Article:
PETA wants to roast KFC in ads on city fire trucks


Published: Friday, January 8, 2010 at 9:28 p.m.
Last Modified: Friday, January 8, 2010 at 9:28 p.m.

INDIANAPOLIS — An animal rights group figures if KFC can use fire extinguishers and hydrants to promote chicken wings, it should be able to use city fire trucks to denounce cruelty to chickens.

People for the Ethical Treatment for Animals has offered Indianapolis Mayor Greg Ballard $7,500 in return for advertising space on the vehicles, after the fast-food chain announced this week that it will pay for city fire extinguishers in exchange for advertising on them. It also is paying for smoke detectors the city will give away.

PETA's proposed ad shows a plucked and scalded chicken with the phrases "Chickens Are Burned To Death At KFC" and "Boycott Cruelty." The group claims many KFC chickens are scalded to death during processing; it has long criticized the restaurant's treatment of animals.

"Our money is as good as KFC's," PETA Executive Vice President Tracy Reiman said in a statement. "The difference is that our money doesn't come from animal abuse."

KFC spokesman Rick Maynard defended the restaurant's practices and said PETA was known for resorting to publicity stunts.

KFC wants to expand the monthlong campaign to three other cities nationwide. So far, it also is giving $2,500 to Brazil, Ind., for the right to emblazon local hydrants with the face of the chain's founder, Colonel Sanders.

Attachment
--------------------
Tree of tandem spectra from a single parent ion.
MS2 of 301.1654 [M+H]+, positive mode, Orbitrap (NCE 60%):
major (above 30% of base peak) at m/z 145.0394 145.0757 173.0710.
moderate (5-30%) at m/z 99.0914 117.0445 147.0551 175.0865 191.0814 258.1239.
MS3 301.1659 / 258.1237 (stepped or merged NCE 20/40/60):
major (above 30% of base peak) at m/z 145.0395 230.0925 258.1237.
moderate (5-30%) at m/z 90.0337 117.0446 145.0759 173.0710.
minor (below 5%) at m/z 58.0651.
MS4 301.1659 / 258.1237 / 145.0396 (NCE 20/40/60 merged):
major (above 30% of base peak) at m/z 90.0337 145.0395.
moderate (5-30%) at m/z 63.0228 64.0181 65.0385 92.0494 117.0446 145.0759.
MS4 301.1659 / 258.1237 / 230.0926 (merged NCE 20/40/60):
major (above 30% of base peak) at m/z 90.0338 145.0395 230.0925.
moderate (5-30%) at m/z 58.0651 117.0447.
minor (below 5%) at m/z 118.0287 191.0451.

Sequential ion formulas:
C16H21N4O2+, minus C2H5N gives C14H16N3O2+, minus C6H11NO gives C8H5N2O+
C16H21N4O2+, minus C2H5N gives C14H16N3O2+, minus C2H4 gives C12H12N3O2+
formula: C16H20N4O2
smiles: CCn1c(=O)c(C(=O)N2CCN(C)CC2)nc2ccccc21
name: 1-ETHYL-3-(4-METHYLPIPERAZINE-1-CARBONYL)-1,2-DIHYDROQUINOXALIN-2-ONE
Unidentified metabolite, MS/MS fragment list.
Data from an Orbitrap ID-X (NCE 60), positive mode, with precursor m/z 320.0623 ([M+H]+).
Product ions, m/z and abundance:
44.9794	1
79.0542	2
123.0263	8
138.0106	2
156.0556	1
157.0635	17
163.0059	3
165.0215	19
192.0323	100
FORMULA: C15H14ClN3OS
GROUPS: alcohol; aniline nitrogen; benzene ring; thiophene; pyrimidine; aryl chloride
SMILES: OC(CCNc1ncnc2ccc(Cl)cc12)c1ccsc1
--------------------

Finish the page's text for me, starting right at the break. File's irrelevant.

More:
Jen Pittman, spokeswoman for the Indianapolis mayor, said Friday that PETA's offer would have to meet city guidelines that require corporate sponsorships to yield a public benefit.

But she said city officials contacted PETA Friday and suggested sponsoring programs at an animal shelter might be more appropriate.

"Not all kinds of city assets are appropriate to display an ad," she said. Heavy advertising on a fire truck could even lead motorists to believe a truck heading for an emergency was just performing a stunt, she said.

PETA spokeswoman Lindsay Rajt said the group's legal staff was reviewing the city's policy and questioned the public benefit of encouraging people to eat "unhealthy products."

"We believe our ads do have a clear public benefit," Rajt said.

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